Hector feels blessed to have three sons who understand that it is possible to live well on the land they own. Hector and his sons grow coffee and green beans and any other product they feel might have a market.

Hector says he mostly sells his pottery and his produce to the large tourist hotels in the beach communities. He makes oversized pots which are hard to dry in his kiln, but these pots are in high demand from the hotels and they will make arrangements to come pick them up. Recently, Hector began growing green beans because he discovered that beans are one crop in short supply in the hotel kitchens.  

Empowering rural communities is only one part of CCRD’s work. The Center responds on behalf of the churches to community emergencies, provides pastoral counseling, trains leaders in conflict resolution and brings the community together to address a multitude of social issues.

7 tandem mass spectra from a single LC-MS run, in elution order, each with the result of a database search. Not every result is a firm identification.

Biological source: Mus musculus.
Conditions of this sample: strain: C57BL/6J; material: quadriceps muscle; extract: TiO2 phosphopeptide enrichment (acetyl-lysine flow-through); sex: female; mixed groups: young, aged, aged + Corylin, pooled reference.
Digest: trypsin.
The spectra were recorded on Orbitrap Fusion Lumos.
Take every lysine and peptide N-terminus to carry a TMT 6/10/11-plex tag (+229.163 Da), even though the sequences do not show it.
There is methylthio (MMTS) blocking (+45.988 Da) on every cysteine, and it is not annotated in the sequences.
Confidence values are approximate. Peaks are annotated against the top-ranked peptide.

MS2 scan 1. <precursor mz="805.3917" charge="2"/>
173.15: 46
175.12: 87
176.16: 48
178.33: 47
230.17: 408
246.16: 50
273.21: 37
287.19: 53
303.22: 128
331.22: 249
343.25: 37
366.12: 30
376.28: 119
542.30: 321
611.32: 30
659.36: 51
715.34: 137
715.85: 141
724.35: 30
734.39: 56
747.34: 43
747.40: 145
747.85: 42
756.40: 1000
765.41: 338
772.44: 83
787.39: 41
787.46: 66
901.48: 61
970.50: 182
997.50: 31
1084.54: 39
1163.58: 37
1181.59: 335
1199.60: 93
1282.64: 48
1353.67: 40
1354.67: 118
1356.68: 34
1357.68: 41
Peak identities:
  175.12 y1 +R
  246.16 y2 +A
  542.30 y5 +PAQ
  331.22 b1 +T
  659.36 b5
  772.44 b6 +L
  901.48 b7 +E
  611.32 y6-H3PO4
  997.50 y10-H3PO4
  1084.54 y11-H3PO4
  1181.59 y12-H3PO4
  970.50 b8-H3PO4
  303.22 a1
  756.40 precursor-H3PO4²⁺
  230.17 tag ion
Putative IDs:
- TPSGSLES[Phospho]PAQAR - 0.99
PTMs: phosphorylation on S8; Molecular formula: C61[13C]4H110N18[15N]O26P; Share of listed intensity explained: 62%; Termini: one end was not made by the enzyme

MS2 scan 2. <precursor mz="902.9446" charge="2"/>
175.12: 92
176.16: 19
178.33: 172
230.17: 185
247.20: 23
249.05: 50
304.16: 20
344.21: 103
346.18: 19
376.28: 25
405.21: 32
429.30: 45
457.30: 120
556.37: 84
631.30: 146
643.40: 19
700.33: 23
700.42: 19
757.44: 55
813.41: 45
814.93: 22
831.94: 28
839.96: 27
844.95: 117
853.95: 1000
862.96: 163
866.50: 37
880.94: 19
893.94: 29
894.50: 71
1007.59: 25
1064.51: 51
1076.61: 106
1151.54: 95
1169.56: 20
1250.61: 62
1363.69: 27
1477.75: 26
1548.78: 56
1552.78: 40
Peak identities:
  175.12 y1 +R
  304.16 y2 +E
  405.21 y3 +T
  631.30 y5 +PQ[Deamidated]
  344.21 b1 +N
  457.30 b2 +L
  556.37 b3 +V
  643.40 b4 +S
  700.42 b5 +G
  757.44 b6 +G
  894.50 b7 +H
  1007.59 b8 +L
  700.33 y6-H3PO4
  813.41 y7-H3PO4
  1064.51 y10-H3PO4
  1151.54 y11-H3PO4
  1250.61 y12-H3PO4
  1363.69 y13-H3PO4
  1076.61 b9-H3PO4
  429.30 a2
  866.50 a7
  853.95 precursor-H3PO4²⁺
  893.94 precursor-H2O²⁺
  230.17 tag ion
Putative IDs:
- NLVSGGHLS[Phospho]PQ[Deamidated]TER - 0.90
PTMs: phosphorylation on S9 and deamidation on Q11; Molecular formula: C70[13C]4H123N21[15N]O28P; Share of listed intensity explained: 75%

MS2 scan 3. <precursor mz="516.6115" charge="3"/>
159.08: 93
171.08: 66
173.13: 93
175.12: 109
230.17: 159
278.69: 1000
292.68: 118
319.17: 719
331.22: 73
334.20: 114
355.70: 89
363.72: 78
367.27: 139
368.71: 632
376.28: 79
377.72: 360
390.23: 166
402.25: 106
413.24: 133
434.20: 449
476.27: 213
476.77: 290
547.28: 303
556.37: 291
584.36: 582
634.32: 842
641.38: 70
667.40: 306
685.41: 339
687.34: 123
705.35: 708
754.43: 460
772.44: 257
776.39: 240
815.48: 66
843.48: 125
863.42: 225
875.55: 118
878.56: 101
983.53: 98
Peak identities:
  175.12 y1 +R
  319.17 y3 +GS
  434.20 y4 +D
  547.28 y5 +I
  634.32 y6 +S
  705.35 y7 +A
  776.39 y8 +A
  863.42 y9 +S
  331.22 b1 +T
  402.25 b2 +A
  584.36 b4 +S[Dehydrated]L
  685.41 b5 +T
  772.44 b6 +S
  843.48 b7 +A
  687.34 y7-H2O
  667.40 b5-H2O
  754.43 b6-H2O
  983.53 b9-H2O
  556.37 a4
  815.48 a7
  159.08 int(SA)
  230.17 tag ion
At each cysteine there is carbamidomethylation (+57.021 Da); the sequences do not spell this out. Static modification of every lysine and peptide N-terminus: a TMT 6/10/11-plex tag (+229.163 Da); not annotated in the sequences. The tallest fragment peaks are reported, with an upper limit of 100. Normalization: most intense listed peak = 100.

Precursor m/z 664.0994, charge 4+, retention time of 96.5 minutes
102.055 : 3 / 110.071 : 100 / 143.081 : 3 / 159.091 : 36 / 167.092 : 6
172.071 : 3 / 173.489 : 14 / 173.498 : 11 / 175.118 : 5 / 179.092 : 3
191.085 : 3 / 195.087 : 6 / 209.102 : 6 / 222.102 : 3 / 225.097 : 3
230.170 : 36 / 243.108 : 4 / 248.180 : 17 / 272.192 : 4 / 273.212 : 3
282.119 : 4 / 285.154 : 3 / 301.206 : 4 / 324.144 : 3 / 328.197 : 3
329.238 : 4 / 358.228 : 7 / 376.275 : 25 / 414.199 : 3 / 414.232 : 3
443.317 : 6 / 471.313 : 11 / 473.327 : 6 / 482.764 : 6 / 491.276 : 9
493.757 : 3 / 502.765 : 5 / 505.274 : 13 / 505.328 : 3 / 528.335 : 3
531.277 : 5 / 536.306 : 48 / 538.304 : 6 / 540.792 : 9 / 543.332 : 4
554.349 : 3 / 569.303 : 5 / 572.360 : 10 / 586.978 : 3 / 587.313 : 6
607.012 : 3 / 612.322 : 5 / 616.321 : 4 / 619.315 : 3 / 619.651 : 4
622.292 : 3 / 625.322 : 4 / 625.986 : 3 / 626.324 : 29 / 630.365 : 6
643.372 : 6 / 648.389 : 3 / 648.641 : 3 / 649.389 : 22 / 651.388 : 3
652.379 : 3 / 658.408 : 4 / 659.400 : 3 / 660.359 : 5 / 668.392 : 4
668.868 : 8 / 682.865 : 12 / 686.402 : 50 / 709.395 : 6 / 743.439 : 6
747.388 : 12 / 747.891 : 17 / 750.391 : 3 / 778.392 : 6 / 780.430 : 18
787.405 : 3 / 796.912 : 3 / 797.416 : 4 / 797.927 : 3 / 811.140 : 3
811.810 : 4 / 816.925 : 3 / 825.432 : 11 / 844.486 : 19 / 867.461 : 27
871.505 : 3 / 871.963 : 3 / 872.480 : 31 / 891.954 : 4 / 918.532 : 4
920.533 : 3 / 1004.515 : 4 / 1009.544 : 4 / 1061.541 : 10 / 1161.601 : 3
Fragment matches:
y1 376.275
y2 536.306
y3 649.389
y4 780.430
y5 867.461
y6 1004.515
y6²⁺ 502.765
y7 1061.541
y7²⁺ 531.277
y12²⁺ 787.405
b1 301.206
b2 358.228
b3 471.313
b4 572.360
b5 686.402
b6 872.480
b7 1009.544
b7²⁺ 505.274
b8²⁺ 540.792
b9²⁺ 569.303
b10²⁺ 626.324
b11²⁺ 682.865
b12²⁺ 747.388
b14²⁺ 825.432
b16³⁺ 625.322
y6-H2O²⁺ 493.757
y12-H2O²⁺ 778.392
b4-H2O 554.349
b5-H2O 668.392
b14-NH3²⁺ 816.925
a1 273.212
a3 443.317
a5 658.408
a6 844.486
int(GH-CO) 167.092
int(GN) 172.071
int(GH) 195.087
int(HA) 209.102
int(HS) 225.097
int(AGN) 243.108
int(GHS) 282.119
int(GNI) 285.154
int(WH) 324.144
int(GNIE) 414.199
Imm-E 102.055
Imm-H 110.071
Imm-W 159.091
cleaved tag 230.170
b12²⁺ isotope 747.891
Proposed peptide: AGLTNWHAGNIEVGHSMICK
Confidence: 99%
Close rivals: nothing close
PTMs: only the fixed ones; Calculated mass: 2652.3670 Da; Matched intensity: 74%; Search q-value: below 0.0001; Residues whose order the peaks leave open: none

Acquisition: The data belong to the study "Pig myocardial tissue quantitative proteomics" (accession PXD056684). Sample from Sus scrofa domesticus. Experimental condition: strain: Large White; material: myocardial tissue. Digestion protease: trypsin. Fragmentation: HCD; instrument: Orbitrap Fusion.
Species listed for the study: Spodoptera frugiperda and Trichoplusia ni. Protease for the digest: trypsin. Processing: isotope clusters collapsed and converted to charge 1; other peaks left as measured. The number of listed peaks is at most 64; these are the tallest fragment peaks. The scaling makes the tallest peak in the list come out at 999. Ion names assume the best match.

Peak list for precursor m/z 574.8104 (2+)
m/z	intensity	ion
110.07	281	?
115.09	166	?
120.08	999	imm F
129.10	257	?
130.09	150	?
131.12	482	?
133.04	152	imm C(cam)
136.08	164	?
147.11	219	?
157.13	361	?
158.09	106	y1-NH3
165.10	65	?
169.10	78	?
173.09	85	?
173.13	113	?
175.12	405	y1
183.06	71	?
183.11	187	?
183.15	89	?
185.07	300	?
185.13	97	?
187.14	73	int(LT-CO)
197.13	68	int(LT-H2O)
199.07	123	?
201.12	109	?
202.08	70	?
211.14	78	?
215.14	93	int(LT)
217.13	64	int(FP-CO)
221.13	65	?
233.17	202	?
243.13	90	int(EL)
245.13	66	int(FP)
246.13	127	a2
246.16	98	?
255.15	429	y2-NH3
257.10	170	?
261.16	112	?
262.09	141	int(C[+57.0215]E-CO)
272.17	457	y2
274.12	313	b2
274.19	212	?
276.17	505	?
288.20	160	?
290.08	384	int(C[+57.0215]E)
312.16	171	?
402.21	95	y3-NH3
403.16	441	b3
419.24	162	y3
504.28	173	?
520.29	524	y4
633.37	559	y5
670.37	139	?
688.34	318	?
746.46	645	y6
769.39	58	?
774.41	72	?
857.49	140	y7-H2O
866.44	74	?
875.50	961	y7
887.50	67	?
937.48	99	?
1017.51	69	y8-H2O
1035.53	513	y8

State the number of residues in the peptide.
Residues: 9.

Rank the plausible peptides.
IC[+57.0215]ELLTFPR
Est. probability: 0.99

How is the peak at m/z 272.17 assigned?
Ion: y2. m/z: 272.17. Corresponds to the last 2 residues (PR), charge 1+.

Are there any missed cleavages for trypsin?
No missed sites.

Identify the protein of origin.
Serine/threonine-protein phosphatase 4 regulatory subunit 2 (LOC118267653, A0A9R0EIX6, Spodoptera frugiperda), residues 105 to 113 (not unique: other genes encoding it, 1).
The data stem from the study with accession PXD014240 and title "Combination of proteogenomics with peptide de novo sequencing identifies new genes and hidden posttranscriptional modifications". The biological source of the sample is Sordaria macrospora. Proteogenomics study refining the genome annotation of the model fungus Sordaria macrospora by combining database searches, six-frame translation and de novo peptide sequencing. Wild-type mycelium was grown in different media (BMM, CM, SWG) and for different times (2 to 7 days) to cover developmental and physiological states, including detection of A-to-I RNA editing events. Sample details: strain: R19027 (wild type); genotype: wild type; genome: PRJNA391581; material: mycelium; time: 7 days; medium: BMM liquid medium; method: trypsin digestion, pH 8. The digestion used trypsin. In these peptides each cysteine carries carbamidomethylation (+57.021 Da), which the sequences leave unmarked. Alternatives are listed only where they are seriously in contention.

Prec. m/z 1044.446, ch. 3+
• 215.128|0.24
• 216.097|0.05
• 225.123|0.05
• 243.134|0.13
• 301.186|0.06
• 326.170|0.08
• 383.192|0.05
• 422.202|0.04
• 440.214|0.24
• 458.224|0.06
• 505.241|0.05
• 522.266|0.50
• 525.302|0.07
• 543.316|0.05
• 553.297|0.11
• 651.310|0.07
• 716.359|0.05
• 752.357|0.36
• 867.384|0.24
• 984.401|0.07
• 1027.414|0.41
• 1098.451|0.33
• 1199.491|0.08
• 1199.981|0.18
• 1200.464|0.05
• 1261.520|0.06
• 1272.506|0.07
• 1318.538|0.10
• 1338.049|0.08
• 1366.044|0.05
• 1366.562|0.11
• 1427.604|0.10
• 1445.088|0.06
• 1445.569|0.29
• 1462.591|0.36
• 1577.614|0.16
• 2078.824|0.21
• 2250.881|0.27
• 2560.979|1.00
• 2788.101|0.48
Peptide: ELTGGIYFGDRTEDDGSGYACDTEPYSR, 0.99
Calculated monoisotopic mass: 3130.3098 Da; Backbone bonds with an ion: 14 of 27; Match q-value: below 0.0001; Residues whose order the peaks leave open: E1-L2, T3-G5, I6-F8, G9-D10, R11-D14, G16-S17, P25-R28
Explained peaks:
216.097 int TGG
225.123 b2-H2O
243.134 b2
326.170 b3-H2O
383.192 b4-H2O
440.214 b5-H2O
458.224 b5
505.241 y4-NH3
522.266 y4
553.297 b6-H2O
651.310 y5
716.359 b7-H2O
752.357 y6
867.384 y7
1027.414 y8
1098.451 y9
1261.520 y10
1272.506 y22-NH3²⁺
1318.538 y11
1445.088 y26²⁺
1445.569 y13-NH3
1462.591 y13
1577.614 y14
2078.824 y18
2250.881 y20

It is no small secret, CCRD leaders tell us, that there is a real issue of access to food in Cuba. Thirty percent of Cubans live in poverty and those in poverty are disproportionately located in the rural communities. Almost 70% of arable land is not being used. CCRD believes that training small scale farmers can make a big difference in peoples’ lives.

Pastor Samuel of the Second Baptist Church in Cardenas participates in a pastors’ circle coordinated by CCRD each month. He says that before the circle the community pastors and churches had very little contact with each other. But now, in their peace working table, Samuel say the pastors pray for each other and talk about important issues in the community.

Samuel says the peace working table is a way for the pastors to recognize the work of God in the community, to work together and to build strong bonds of friendship.